The government expects healthy economic growth of 4.8 percent next year and moderate inflation of 3 percent, Finance Minister Mihály Varga told lawmakers in remarks opening the budget debate on Wednesday.
The deficit target is 2.9 percent of GDP, just below the Maastricht threshold, while reserves built into the budget draft provide a ‘safety net’ of more than half a percent of national income, he said. Also, the public debt is set to decline further, the minister added.
Next year’s budget, Varga said, contains a health insurance and epidemiological fund as well as an economic protection fund. It is also geared towards the protection of families, supporting economic developments and guaranteeing Hungary’s security, he added. The head of the State Audit Office (ÁSZ) told lawmakers in parliament that the 2021 budget bill was suitable for relaunching the Hungarian economy. László Domokos said the macroeconomic forecast contained in the bill was a good basis for planning the budget, adding that it complied with the rule on reducing the public debt and other legal requirements.
He said Hungary’s economy and public finances had been healthy when the coronavirus epidemic emerged, so activity was likely to resume in most sectors other than those deeply integrated into the world economy such as global trade and tourism.
Domokos said Hungary’s economy would perform better in 2021 than in 2019, but it was unlikely to do as well as originally planned.
Outlining the budget numbers, Varga said almost 2,295 billion forints (EUR 6.6bn) will be available for family support, up 67 billion year on year. Pension benefits, at 3,907 billion forints, will be worth 327 billion more than this year, he said, adding that the money for phasing in the 13-month pension was also available.
Education spending will amount to 2,229 billion in 2021, up by 78 billion, while 2,115 billion will go towards health care, up by 156 billion.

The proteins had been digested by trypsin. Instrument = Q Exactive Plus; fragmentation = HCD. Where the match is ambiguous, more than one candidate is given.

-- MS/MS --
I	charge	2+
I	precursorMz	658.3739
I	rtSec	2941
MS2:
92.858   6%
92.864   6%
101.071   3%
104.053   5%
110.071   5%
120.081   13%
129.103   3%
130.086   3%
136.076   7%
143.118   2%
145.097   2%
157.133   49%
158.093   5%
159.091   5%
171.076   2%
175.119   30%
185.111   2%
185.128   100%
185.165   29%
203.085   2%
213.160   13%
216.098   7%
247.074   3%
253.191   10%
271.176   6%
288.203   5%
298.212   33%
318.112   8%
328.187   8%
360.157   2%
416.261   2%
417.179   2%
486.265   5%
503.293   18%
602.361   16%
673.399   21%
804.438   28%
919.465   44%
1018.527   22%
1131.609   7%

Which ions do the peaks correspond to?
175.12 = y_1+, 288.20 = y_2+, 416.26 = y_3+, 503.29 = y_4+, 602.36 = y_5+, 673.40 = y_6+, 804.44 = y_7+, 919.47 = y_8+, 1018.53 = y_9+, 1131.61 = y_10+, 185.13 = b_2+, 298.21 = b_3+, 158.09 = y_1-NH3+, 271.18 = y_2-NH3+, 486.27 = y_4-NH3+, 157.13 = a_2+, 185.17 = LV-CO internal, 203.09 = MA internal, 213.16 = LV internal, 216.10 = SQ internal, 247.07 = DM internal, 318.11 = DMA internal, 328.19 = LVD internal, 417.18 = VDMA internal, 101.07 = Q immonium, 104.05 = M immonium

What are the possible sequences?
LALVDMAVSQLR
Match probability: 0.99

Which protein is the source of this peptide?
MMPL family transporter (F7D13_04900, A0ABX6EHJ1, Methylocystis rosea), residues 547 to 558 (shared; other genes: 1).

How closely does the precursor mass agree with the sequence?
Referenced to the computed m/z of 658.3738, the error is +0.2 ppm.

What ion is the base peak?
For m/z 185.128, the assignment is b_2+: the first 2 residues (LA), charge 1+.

Fully 704 billion forints is being channelled into public security, 154 billion more than this year, while 953 billion will be spent on developments in law enforcement, 93 billion more than in 2020.
The budget for social security and welfare services such as sickness and jobless benefits will amount to 6,500 billion forints, an annual increase of 541 billion.
Whereas the government is not considering a basic income, he said, it is providing more money for traditional welfare benefits.
In 2021, the fund for job-preservation and job-creation schemes will amount to more than 2,550 billion forints, skewed towards boosting priority sectors and ensuring the liquidity of businesses.
The health insurance and epidemic prevention fund contains 3,000 billion forints.
When it comes to European Union funding, the budget has the capacity to pre-finance projects in 2021, Varga said. Addressing the issue of local council funding, Varga said they would receive more than 857 billion forints in 2021, 118 billion more than this year. They will have 3,000 billion forints at their disposal next year without resorting to credit, he said. Also, local councils will have access to a 200 billion forint credit line for investments. Further, the Modern Cities and Villages scheme will continue and EU money will also be used for local council investments.
Referring to certain revenues diverted from local councils for epidemic-related spending, Varga said the principle of the measure was solidarity. Richer municipalities should bear a higher cost burden compared with poorer ones. The government, he insisted, was not withdrawing funding from localities, adding that the leadership of Budapest was refusing to take part in solidarity.
Varga said it was clear from the 2021 budget numbers that the government was not handling the economic crisis through austerity but by providing financial support.